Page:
Five steps to beating burnout

Exhaustion is a common symptom of burnout.

Exhaustion is a common symptom of burnout. Photo: Getty

Feeling exhausted, increasingly cynical and less effective at work? You’re not alone. These are the symptoms of burnout as classified by the World Health Organisation (WHO).

Burnout is affecting half of Australia’s workforce.

A global survey has found 50 per cent of Australian workers felt burned out at work in November last year – up from 42 per cent in May.

The Future Forum Pulse report found Australia has the highest level of burnout above the UK and France (both 48 per cent), US (41 per cent), Germany (37 per cent) and Japan (27 per cent).

Burnout is described by the WHO as “chronic workplace stress that has not been successfully managed”.

Preventing burnout before it takes hold requires self-care and monitoring, experts say.

When former New Zealand prime minister Jacinda Ardern resigned in January this year she said: “I know what this job takes. And I know that I no longer have enough in the tank to do it justice.”

Beating burnout means catching it before the demands of a job become too much.

Here, we look at five steps at identifying and avoiding burnout.


Half of Australia’s workforce feels burned out. Photo: Getty

Constantly feeling overwhelmed

If you feel like you’re drowning in tasks or the workload seems insurmountable, your physical and mental health is likely to suffer. Your energy levels will suffer and chances are, you’re not getting good quality sleep.

Burnout can leave you more vulnerable to passing viruses and so you’re more likely to take sick days than you usually would.

Dropping  ‘me time’ activities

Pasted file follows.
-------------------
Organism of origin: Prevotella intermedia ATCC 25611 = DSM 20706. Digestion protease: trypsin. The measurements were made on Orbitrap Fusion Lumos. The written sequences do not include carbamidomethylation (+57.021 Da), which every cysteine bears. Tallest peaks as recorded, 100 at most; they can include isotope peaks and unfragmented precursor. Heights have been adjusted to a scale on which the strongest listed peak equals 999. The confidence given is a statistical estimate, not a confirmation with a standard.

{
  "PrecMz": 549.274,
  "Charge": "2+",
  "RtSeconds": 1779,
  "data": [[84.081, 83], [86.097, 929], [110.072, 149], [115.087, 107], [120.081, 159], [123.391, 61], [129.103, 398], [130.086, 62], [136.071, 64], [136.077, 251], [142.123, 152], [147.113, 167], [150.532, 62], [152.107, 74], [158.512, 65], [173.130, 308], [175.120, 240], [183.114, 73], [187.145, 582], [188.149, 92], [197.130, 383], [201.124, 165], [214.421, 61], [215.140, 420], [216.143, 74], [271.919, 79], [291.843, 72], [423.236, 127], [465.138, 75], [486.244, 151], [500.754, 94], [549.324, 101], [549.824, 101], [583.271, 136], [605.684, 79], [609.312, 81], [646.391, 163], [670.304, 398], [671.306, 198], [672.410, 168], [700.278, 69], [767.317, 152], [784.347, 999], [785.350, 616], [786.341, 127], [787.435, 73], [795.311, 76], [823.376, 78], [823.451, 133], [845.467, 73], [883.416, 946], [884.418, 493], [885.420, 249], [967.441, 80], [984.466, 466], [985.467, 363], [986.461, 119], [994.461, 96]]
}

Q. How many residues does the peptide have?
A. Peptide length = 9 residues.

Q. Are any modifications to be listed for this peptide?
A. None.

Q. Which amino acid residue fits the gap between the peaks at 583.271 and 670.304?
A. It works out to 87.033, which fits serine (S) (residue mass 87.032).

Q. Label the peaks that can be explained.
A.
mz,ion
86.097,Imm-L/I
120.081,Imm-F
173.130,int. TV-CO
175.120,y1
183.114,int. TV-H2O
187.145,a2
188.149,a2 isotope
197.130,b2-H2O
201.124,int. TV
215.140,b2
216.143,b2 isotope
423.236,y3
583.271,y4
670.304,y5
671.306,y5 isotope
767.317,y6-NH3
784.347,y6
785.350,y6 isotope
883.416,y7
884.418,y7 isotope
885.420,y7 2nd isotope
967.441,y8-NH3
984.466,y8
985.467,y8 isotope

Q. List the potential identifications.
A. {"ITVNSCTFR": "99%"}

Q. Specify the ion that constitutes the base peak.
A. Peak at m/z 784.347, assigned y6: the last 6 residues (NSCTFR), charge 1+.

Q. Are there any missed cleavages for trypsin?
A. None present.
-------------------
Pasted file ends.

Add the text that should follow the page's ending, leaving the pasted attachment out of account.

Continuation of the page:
If work is overtaking your personal time on a regular basis, it’s a sign you need to slow down and put up boundaries.

Mindfulness and high performance expert Melo Calarco said skipping the activities that usually make you feel happy and balanced is an early sign of burnout.

“Most of the time when people get stressed, busy and overwhelmed, the first thing they let go of are the things they need the most, like their self-care practices,” he said.

“’I won’t go to the gym tonight, I’m too busy’, or ‘I’ll skip lunch and I’ll just keep working through’, so [a person is losing] the basic self-care of eating well, sleeping well, exercising and meditating or getting some downtime, doing your hobbies and interests.”

Acknowledge burnout

Burnout is increasingly common, says Melo Calarco, a mindfulness expert.

An important step in turning things around is to recognise what’s happening. Catch yourself when you’re either in hyper-work mode or feeling exhausted and face facts before it becomes worse, Calarco said.

“I interviewed around 200 people that had experienced burnout and 90 per cent of them didn’t realise they were burning out until it was too late,” he said.

“Then they had some sort of crisis situation or a panic attack or some sort of physiological response. So the very first step is self-awareness, being aware.”

Prioritise self-care

Be firm and create time for your self-care needs. Getting a good night’s sleep and eating and drinking well are the basics.

Next step is nurturing your hobbies and passions, and making non-negotiable time for them. These not only help get your creative juices flowing, but distract you from work.

Follow all of this up by booking a holiday. It may just be a holiday at home, but it means time away from the workplace and time to yourself.


Take time to deal with all the emotions, the noise in your head and the sense of urgency by learning how to self-regulate, Calarco said.

“It means having some tools and techniques that you can regulate your stress, regulate your wellbeing on a daily basis,” he said.

“It might be meditation or just having a break or going for a walk or doing your hobbies and interests, doing something that takes you out of that work mode.”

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